His skill package now looks like this (operations training in parantheses):

Appraise 60%, Athletics (rugby forward) 45%, Bargain 25% Bureaucracy 35% (40%), Command 25%, Computer Use 15%, Etiquette 60%, Fast Talk 25%, Fine Manipulation Knowledge - Politics 35%, French 45%, English 75%, Perform - Act 25% (Drama GCSE perhaps), Persuade 45%, Sense 30%, Firearm - Shotgun 50% (killing pheasants), Firearm Pistol - 25%, Drive 45%, Research 70%, Pharmacy 26% (recreational drug habit which he is keeping to himself), Technology - Communications 40% (Carphone Warehouse job), Knowledge - Law 30% (internship with father's firm), Status 25%.

Seasoned CoC players will notice that the game has quite a few new skills - some are fairly self-evident, for example Research is like Library Use, but boosted to cover online research, government archives, and the Laundry's own internal resources, the dreaded Stacks. Status is actually the character's own standing within the organisation, and reflects his/her ability to get things done with other employees. "It is a combination of rank, political pull, favours owed and standing. A character with low Status is an anonymous drone..." I quite like this. No skills are allowed above 75% at character generation.

Some initial equipment is available for characters that cross 50% skill boundaries, another nice touch. In Harold's case, this gives him certification to carry a pistol on duty, even though his high score is in shotgun - the Laundry has decided he can handle himself around weapons of this nature.

So there you have it, my first Laundry character. The core rules contain some further pre-gens, plus some of the characters from the books who can easily be co-opted as player characters.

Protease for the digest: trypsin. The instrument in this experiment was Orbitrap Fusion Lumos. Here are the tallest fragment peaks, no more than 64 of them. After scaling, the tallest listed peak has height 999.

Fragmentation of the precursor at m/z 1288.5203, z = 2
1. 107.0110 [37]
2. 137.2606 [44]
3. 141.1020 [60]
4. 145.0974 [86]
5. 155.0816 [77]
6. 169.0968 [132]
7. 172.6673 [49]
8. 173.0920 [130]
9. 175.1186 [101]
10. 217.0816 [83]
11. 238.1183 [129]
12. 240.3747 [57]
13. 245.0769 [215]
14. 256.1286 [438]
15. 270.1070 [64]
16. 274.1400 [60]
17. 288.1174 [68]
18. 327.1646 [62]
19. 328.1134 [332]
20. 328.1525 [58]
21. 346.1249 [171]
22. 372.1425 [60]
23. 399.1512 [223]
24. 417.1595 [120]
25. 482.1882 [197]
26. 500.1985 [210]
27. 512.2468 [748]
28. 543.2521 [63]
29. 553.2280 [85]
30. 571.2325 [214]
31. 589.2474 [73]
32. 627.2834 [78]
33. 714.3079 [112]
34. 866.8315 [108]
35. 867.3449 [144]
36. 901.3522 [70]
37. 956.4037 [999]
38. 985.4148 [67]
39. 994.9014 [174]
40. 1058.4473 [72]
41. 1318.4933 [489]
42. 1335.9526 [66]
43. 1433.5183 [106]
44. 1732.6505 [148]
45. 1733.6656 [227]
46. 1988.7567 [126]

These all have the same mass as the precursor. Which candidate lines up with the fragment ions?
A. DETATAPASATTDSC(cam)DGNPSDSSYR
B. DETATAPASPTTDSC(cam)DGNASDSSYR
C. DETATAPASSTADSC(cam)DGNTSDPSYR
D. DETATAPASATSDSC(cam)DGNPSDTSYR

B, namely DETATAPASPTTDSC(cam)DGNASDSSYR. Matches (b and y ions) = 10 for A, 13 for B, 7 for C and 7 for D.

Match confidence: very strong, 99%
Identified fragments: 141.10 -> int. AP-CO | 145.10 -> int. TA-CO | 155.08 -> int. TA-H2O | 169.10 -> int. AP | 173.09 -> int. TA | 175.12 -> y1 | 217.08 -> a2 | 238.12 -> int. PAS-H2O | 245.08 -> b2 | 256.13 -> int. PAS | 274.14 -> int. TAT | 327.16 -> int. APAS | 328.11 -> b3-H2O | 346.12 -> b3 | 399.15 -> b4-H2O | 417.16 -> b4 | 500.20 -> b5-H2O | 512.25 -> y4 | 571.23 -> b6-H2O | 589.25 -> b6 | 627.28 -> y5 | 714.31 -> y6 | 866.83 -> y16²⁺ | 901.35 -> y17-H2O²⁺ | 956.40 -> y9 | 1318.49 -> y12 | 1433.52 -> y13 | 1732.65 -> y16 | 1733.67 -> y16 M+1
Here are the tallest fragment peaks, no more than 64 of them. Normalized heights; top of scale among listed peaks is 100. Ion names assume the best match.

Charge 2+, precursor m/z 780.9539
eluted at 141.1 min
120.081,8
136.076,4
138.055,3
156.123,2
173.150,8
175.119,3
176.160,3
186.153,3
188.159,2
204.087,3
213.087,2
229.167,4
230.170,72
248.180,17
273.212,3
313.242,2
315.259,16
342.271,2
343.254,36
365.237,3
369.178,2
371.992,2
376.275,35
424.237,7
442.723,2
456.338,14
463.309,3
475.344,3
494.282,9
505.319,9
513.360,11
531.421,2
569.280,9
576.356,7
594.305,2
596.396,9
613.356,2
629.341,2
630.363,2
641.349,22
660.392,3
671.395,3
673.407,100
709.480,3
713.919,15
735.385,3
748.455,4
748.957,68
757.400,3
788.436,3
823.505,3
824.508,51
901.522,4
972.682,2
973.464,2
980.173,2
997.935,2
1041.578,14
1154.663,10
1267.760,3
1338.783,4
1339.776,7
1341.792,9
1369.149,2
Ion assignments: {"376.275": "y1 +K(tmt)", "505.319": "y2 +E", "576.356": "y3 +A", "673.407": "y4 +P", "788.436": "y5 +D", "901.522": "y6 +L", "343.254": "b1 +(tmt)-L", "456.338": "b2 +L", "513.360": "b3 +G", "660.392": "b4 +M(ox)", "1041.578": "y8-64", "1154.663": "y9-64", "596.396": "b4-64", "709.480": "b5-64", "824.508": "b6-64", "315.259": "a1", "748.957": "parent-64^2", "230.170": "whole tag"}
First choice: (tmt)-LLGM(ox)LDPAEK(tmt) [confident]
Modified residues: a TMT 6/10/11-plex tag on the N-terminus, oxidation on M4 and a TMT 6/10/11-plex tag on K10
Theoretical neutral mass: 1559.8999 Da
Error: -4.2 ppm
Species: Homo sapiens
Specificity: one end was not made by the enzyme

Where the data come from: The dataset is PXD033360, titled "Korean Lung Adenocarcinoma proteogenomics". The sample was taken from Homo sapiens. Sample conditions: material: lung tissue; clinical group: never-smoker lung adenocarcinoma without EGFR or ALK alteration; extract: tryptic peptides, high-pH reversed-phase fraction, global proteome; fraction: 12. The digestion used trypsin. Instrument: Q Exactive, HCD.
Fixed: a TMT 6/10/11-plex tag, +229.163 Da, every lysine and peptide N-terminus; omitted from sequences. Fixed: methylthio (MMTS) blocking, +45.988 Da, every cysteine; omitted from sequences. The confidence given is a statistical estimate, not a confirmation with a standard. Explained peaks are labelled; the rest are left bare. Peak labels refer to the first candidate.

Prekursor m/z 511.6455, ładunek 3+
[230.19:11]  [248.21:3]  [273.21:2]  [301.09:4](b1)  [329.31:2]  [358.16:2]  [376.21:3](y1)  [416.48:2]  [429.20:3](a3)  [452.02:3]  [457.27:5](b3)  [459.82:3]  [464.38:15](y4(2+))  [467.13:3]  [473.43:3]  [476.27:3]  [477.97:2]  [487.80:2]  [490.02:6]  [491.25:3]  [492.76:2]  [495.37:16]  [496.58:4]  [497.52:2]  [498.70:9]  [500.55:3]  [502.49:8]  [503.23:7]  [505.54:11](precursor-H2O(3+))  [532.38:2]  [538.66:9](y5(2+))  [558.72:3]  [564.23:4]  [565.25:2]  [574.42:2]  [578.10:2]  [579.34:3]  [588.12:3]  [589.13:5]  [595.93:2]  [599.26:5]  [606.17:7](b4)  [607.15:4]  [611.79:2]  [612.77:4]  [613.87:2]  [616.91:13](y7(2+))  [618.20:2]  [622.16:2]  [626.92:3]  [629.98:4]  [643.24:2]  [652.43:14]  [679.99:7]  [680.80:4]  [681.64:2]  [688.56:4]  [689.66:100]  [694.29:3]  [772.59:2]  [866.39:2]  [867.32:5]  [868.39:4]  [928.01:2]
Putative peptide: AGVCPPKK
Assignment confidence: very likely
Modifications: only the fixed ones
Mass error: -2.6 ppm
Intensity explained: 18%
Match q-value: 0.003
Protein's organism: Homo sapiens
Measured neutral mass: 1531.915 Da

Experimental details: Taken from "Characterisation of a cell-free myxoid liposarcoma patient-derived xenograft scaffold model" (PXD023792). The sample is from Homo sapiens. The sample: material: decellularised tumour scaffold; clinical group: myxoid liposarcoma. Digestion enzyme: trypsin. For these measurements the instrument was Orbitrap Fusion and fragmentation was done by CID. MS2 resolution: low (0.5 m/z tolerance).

Tuesday, 16 October 2018

Frostgrave: The Silent Tower at Dice Saloon

I finally managed to eke out some time to continue my Frostgrave campaign with Kelvin last night, this time progressing to the third scenario in the book, the Silent Tower. As my usual gaming venue has been turned over to my son's engineering project, we decided to take the game down to the Dice Saloon in Brighton. We found there was more than enough scenery to populate the table top and recreate the ghostly ruins of Frostgrave.

The battlefield from my perspective - fog bank on the right.


We created the Silent Tower, which acts as a sort of anti-magic zone in this scenario, using three towers connected by walkways [see below]. There was only one door, in the middle tower, allowing access from the ground. My soothsayer Ragnar fluffed both his zombie and fool's gold spells, so there was no illusory chest to start the game with this time. An extra chest, stuffed with booty, sat at the top of the tower. This would allow three rolls on the treasure table for whoever recovered it.

The Three Towers!
My band was up to full capacity this time, with a trio of dogs, both my men at arms, two rangers, a newly recruited dwarf with a crossbow, and my wizard and apprentice. Kelvin, who had taken the time to add a kennel to his HQ, was able to field his squigg/dog for free, getting eleven members for his party.

I split my band into three, allowing the dogs to operate as an independent pack, while Ragnar led the men at arms and his apprentice Nordgrint moved with the two rangers for protection. My strategy was to let the dogs create havoc, as per usual, but this time I had three shooters. I had found myself suffering in previous encounters from Kelvin's orc archers, so wanted to try the tactic for myself.

This turned out to be a good move, since my bow-armed rangers and the crossbow wreaked merry havoc with the goblins, resulting in the death of the goblin apprentice and dispatching two summoned zombies, which the apprentice had raised to protect himself with. One of the rangers was also able to recover a chest as a direct consequence (more on that below).